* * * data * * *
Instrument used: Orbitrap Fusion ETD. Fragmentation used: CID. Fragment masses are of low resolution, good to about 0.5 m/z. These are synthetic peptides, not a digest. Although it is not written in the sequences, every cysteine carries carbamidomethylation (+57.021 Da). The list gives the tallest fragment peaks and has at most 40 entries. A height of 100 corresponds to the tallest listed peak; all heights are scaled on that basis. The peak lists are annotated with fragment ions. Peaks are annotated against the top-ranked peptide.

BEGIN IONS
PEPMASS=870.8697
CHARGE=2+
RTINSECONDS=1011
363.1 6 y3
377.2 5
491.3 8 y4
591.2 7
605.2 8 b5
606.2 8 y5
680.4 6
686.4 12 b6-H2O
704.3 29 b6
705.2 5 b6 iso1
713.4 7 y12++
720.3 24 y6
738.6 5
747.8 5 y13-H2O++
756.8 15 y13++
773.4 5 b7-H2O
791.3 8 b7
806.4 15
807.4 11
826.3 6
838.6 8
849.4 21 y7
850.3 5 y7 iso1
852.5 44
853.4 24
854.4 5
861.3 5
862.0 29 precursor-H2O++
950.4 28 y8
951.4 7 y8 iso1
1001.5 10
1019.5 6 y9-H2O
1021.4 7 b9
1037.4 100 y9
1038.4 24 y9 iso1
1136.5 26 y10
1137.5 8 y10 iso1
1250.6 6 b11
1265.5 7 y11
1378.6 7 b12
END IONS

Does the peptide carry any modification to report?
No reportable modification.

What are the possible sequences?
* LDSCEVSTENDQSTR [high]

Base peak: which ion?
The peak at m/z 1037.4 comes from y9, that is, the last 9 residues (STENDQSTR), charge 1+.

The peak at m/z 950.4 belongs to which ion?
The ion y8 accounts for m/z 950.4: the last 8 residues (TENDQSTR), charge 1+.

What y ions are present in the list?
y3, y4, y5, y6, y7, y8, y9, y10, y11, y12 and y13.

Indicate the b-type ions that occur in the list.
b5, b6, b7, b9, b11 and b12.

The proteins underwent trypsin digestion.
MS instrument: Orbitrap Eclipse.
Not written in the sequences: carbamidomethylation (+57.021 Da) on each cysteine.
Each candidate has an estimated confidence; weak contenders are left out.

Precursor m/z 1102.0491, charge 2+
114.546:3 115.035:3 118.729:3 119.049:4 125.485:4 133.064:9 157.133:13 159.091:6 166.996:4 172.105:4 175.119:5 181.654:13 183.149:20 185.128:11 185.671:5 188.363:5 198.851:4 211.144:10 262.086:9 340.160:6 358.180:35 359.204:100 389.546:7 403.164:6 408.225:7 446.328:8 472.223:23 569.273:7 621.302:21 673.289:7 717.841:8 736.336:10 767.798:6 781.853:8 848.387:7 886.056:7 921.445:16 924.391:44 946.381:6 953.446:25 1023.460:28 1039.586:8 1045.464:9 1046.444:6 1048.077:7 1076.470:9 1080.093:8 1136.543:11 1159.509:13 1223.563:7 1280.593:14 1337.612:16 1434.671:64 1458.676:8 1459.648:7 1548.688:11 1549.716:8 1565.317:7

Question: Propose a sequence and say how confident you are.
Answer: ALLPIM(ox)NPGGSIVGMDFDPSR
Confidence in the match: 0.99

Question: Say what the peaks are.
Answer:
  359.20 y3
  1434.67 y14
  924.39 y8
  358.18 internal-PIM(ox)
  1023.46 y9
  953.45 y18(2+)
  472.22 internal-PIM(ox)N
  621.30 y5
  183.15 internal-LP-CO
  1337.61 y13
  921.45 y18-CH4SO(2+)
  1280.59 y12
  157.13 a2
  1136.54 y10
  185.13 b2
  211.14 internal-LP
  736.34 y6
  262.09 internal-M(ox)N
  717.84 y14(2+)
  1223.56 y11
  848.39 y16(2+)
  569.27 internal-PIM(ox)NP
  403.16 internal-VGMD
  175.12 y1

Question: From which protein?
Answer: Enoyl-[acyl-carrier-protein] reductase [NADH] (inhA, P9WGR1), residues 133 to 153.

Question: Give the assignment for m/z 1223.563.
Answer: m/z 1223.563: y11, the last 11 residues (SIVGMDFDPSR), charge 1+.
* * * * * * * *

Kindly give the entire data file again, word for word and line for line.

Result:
Instrument used: Orbitrap Fusion ETD. Fragmentation used: CID. Fragment masses are of low resolution, good to about 0.5 m/z. These are synthetic peptides, not a digest. Although it is not written in the sequences, every cysteine carries carbamidomethylation (+57.021 Da). The list gives the tallest fragment peaks and has at most 40 entries. A height of 100 corresponds to the tallest listed peak; all heights are scaled on that basis. The peak lists are annotated with fragment ions. Peaks are annotated against the top-ranked peptide.

BEGIN IONS
PEPMASS=870.8697
CHARGE=2+
RTINSECONDS=1011
363.1 6 y3
377.2 5
491.3 8 y4
591.2 7
605.2 8 b5
606.2 8 y5
680.4 6
686.4 12 b6-H2O
704.3 29 b6
705.2 5 b6 iso1
713.4 7 y12++
720.3 24 y6
738.6 5
747.8 5 y13-H2O++
756.8 15 y13++
773.4 5 b7-H2O
791.3 8 b7
806.4 15
807.4 11
826.3 6
838.6 8
849.4 21 y7
850.3 5 y7 iso1
852.5 44
853.4 24
854.4 5
861.3 5
862.0 29 precursor-H2O++
950.4 28 y8
951.4 7 y8 iso1
1001.5 10
1019.5 6 y9-H2O
1021.4 7 b9
1037.4 100 y9
1038.4 24 y9 iso1
1136.5 26 y10
1137.5 8 y10 iso1
1250.6 6 b11
1265.5 7 y11
1378.6 7 b12
END IONS

Does the peptide carry any modification to report?
No reportable modification.

What are the possible sequences?
* LDSCEVSTENDQSTR [high]

Base peak: which ion?
The peak at m/z 1037.4 comes from y9, that is, the last 9 residues (STENDQSTR), charge 1+.

The peak at m/z 950.4 belongs to which ion?
The ion y8 accounts for m/z 950.4: the last 8 residues (TENDQSTR), charge 1+.

What y ions are present in the list?
y3, y4, y5, y6, y7, y8, y9, y10, y11, y12 and y13.

Indicate the b-type ions that occur in the list.
b5, b6, b7, b9, b11 and b12.

The proteins underwent trypsin digestion.
MS instrument: Orbitrap Eclipse.
Not written in the sequences: carbamidomethylation (+57.021 Da) on each cysteine.
Each candidate has an estimated confidence; weak contenders are left out.

Precursor m/z 1102.0491, charge 2+
114.546:3 115.035:3 118.729:3 119.049:4 125.485:4 133.064:9 157.133:13 159.091:6 166.996:4 172.105:4 175.119:5 181.654:13 183.149:20 185.128:11 185.671:5 188.363:5 198.851:4 211.144:10 262.086:9 340.160:6 358.180:35 359.204:100 389.546:7 403.164:6 408.225:7 446.328:8 472.223:23 569.273:7 621.302:21 673.289:7 717.841:8 736.336:10 767.798:6 781.853:8 848.387:7 886.056:7 921.445:16 924.391:44 946.381:6 953.446:25 1023.460:28 1039.586:8 1045.464:9 1046.444:6 1048.077:7 1076.470:9 1080.093:8 1136.543:11 1159.509:13 1223.563:7 1280.593:14 1337.612:16 1434.671:64 1458.676:8 1459.648:7 1548.688:11 1549.716:8 1565.317:7

Question: Propose a sequence and say how confident you are.
Answer: ALLPIM(ox)NPGGSIVGMDFDPSR
Confidence in the match: 0.99

Question: Say what the peaks are.
Answer:
  359.20 y3
  1434.67 y14
  924.39 y8
  358.18 internal-PIM(ox)
  1023.46 y9
  953.45 y18(2+)
  472.22 internal-PIM(ox)N
  621.30 y5
  183.15 internal-LP-CO
  1337.61 y13
  921.45 y18-CH4SO(2+)
  1280.59 y12
  157.13 a2
  1136.54 y10
  185.13 b2
  211.14 internal-LP
  736.34 y6
  262.09 internal-M(ox)N
  717.84 y14(2+)
  1223.56 y11
  848.39 y16(2+)
  569.27 internal-PIM(ox)NP
  403.16 internal-VGMD
  175.12 y1

Question: From which protein?
Answer: Enoyl-[acyl-carrier-protein] reductase [NADH] (inhA, P9WGR1), residues 133 to 153.

Question: Give the assignment for m/z 1223.563.
Answer: m/z 1223.563: y11, the last 11 residues (SIVGMDFDPSR), charge 1+.